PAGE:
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10 Things I Got Totally and Utterly Wrong About India

How was I supposed to know??

With a forecast of 30°C, I thought I’d be sweaty AF. Not the case. Rajasthan enjoys a dry heat, which means sweat is not a havoc-wreaking, holiday-fashion-killing travel culprit. Well, at least not in March; I can’t speak to monsoon season.

Naturally, I thought I’d get sunburned (here’s looking at you Thailand). In fact, I did not get sunburnt, which makes India the only foreign country I haven’t been burnt in.

The driving distances between cities are lengthier than they appear. With roadways filled with massive lorries, errant cows and highways that bottleneck at random villages, those kilometres start to feel like miles. This is helpful to know when planning to travel Rajasthan by car versus train.

I kind of thought I might die in India. I mean…at least in a car crash. There were several instances when we were speeding toward what was surely an imminent head-on collision. Then, before certain death, we’d pop back into our own lane, hearts pounding away in our throats. For the record, I did not witness a single collision in the 1,251 kilometres we logged between New Delhi and Udaipur. (How is that even possible?!)

I was bracing for the crippling anxiety of maneuvering in a crowd of one billion people. As in, the type of anxiety that has you hyperventilating into your purse. It just didn’t happen. Sure, the streets were crazy busy and the gullies were narrow, but I never got carried away or separated from Greg. Hell, I didn’t even get groped in a crowd.

I thought that I was going to be assaulted by abject poverty and gangs of pimp-organized child beggars.* Sure, it exists, but nothing came close to the child begging in Cambodia – where, true story, some kid in Sihanoukville once cursed my first unborn child.

*I can hear the Internet trolls right now, “Awe the tourist thought poverty would make her uncomfortable, how inconvenient for her.”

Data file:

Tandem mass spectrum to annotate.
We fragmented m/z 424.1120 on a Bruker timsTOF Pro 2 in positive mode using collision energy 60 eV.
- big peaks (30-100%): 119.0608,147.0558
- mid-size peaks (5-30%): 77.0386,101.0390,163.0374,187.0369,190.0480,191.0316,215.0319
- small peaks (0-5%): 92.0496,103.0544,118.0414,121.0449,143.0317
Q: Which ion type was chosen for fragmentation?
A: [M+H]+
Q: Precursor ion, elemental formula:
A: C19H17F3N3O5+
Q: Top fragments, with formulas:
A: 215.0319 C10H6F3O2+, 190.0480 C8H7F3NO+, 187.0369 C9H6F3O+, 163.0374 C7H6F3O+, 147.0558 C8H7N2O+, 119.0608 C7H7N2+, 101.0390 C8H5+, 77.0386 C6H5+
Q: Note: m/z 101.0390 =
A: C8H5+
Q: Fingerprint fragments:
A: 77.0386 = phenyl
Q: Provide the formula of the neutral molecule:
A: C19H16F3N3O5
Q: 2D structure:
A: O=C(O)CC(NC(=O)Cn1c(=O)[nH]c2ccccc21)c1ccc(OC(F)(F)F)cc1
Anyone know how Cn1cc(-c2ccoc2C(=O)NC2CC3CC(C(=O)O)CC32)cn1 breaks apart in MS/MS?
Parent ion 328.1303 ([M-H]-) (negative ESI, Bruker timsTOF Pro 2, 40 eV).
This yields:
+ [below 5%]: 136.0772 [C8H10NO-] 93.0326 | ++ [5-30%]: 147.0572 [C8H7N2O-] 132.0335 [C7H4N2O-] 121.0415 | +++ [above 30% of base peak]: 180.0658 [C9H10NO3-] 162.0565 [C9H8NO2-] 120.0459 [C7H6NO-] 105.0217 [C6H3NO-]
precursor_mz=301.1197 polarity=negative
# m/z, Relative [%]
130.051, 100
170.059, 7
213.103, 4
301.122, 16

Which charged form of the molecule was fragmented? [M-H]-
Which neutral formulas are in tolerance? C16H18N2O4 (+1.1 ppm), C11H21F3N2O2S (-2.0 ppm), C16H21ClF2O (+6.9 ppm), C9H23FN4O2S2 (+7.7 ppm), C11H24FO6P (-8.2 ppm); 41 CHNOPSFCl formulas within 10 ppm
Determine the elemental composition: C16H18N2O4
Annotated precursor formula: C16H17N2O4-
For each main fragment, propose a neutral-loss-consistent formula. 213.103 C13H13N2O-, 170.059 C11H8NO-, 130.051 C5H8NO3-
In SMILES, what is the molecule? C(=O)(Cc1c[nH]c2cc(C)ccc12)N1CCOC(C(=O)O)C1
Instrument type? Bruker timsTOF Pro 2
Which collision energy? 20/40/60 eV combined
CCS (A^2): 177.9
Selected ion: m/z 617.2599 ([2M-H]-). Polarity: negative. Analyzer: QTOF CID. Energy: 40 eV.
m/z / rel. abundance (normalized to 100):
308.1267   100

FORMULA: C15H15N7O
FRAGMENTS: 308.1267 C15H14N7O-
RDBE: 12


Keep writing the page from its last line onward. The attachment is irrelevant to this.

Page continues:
Not sure why, but I expected India to be quite…’fragrant’. Actually, the putrid smells of Beijing’s public washrooms and squatty potties plague my memories.

Before India, I thought monkeys were cute. You know, cheeky and animated photo subjects. I was wrong. They are assholes who take great offense to a lens pointed in their direction.

I definitely thought I’d suffer some Delhi Belly. While I didn’t eat much street food, I enthusiastically consumed local fare every day of the trip. And happily, my digestive system was up to the task.

I expected to get scammed. I think this stems from our 2012 travels through Southeast Asia, where we and a litany of other backpackers suffered a host of scams, theft and hassles. As we flew home from India I reflected – rather incredulously – that we travelled without any incident at all.

What perceptions of India do you hold? I want to know. Comment below!



  1. I agree with the smells – I never found them that bad. It was no better or worse than wet garbage in the streets in Seoul.
    However, the worst form of pollution I found in India was the noise. Constant yelling, honking of horns, and just city chatter. When I flew back I had a layover in Seattle, and I couldn’t get over how quiet the downtown was. (I was also very confused by crosswalk lights. You mean I don’t just have to run, close my eyes and hope for the best?!)

    I’m looking forward to reading more about your trip!

    • Jenn says

      I remember feeling that way when I came home from northern Vietnam. I was like, “Can we stop horning for no apparent reason?!”

      Haha – critical to the success of many backpackers is the essential skill of locating a local who also wants to cross the road, standing next to them, and matching their stride.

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